Dancer changed society’s views
I was watching our dancers spring into life on the studio floor the other day. Their bare feet flying to the modern music, rolling and stretching to the beats so lithely, it is difficult to imagine a time when dancing like that was considered shocking.
In the late 1800s, a woman would be born who would change the face of dance forever, but only after she had ventured over boundaries about what women could do, and how dance was to be performed.
The ancient Greeks and their theater performances inspired Isadora Duncan, a dance legend of the late 19th century. She was born to a mother who, although economically challenged, always made sure her children had music, art and dance classes, not unlike many mothers today. Duncan studied ballet in New York at an early age but broke free of the rigid, turned-out positions to dance in her bare feet, often inspired by nature around her.
From the rhythm of the Pacific waves pounding the beach to the rustle of wind in the grass, this gifted dancer reached the heights of expression through the simple movements of life, such as running, leaping and skipping. These graceful movements were blended with forms of popular social dance like the polka and waltz. Sometimes she danced to classical overtures, and other times she danced onstage to poetry being recited. All this was surprising to the society of the time, and dancing barefoot in flowing, gauzy costumes was considered over-the-top for public performance.
Duncan performed powerful dances about war, grief and politics, just as modern dancers continue to do today. And although unpopular at the time, she eventually changed societal viewpoints by perseverance and expressing her creative honesty.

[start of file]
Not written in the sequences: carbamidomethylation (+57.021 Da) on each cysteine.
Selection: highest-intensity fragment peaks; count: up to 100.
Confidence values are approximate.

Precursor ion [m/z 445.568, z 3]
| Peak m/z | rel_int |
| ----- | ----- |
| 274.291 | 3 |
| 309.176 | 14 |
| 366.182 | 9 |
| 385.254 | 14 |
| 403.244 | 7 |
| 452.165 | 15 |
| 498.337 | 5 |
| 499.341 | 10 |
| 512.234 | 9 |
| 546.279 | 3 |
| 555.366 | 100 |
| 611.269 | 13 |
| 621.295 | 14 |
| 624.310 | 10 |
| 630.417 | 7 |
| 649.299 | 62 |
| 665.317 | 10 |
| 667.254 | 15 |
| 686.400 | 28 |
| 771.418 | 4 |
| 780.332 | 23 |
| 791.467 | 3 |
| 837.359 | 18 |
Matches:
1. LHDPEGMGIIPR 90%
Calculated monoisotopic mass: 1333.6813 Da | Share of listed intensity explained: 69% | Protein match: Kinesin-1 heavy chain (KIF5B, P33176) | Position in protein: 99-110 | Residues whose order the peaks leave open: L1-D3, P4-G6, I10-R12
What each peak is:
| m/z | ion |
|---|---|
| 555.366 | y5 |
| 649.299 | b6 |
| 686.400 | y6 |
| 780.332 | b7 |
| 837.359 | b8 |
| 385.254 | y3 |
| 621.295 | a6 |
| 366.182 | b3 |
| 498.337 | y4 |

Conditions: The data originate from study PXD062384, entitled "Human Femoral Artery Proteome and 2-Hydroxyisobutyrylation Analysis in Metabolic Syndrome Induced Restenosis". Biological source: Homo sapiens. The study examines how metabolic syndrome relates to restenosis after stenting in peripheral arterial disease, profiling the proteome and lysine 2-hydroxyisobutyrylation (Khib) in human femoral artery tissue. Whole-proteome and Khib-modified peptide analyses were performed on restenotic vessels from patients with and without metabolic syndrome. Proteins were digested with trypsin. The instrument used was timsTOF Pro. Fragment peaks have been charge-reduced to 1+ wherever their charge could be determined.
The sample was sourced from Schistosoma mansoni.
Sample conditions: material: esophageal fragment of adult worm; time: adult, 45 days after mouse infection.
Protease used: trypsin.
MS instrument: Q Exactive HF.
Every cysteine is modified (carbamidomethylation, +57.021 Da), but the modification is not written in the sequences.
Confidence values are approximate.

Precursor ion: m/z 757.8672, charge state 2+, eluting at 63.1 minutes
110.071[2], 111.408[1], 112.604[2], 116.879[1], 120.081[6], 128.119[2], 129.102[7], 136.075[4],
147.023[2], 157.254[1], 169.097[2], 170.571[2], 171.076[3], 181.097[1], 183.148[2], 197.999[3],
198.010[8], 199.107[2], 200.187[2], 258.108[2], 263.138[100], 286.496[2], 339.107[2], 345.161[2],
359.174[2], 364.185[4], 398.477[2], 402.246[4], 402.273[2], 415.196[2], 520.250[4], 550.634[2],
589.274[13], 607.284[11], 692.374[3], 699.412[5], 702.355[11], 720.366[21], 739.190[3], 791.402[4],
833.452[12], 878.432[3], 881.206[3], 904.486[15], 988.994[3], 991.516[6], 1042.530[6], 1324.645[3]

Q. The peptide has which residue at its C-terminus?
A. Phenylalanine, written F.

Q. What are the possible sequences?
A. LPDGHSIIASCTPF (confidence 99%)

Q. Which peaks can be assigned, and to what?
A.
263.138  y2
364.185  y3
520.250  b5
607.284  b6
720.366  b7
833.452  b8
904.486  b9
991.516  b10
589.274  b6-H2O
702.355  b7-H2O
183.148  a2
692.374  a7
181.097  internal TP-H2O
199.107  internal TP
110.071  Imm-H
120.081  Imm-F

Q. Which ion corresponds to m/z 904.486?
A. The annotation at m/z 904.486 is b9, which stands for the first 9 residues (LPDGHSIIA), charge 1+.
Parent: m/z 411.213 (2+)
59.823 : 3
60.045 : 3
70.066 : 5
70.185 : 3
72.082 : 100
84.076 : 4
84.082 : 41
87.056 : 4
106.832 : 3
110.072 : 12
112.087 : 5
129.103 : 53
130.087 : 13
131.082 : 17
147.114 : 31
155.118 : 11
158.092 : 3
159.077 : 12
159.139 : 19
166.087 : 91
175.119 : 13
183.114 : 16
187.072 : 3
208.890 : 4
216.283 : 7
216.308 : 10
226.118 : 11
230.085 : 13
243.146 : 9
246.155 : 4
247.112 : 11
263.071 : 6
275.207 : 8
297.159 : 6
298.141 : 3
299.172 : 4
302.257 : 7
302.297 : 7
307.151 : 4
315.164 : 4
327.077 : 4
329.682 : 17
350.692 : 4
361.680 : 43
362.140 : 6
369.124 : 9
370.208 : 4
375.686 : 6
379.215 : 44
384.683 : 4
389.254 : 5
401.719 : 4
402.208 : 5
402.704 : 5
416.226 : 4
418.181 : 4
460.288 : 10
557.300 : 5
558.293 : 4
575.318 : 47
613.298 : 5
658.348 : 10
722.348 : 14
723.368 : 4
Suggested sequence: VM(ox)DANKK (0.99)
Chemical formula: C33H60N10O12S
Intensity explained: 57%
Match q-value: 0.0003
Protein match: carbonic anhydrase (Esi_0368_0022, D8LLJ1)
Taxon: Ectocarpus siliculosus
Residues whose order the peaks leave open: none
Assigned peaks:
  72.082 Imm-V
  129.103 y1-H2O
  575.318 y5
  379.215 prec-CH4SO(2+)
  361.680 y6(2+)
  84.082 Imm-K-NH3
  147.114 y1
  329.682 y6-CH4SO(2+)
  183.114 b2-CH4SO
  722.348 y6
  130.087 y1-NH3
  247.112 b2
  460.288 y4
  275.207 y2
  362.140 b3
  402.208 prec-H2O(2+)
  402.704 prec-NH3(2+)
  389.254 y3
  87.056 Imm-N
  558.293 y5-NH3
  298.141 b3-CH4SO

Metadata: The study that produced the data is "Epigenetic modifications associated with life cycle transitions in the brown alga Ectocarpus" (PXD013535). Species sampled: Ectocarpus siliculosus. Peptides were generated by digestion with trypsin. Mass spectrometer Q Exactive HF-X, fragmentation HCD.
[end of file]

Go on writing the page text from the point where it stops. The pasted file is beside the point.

Artists bring the vivid details of their lives into their expression. Whether it is dancing through a personal tragedy, or writing from the heart of controversy, they express a full range of feelings and beliefs. Artists, dancers, writers, poets and musicians belong to an exceptional group of humans who are challenging themselves by tapping into an inner gift present in each of us. Sometimes it is the simple pleasures of the world around us that bring the grandest expressions, just like Isadora discovering the dance in the power of a wave.
Become a legend or just spend time discovering your creative nature. Challenge personal boundaries and support the arts, learn a new way of expressing your truth and stay on the cutting edge of creativity.
The valley is full of art programs to enhance awareness and artistic abilities. One of the most important things for each of us to do is to sharpen our creative sight. Learn to dance your heart out, belt out a song, sling some clay, create like Picasso or join the local theater company.
There is something for everyone in the arts!
Sinda Wood is program assistant for the Glenwood Springs Center for the Arts. Call the center at 945-2414 for applications, tickets or information.
The Tibetan Buddhist Gaden Shartse Monks will appear at the Glenwood Springs Center for the Arts at 7 p.m. Sunday. The event is part of their 2005-06 Sacred Earth and Healing Arts of Tibet tour of the United States. The suggested donation is $20 at the door, with children admitted free.
The evening will include traditional dances, ancient instruments and multiphonic chanting, followed by a talk titled “World Peace and The Unity of all Religions.” The event will conclude with a peace ceremony, an invitation to join in creating the conditions on earth for all beings of the world to coexist in peace, harmony and happiness. The Gaden Monastery was founded in Lhasa, Tibet, in 1490 and once housed more then 5,000 monks. It was renowned for producing scholars, geshes, and lamas. When China forcibly occupied Tibet in 1959, the monastery was destroyed and the monks exiled to southern India. The monastery was re-established on Indian government-donated land. It is now recognized as the finest seat of scholarship for the preservation and development of Tibetan culture. Call 945-2414 for more information.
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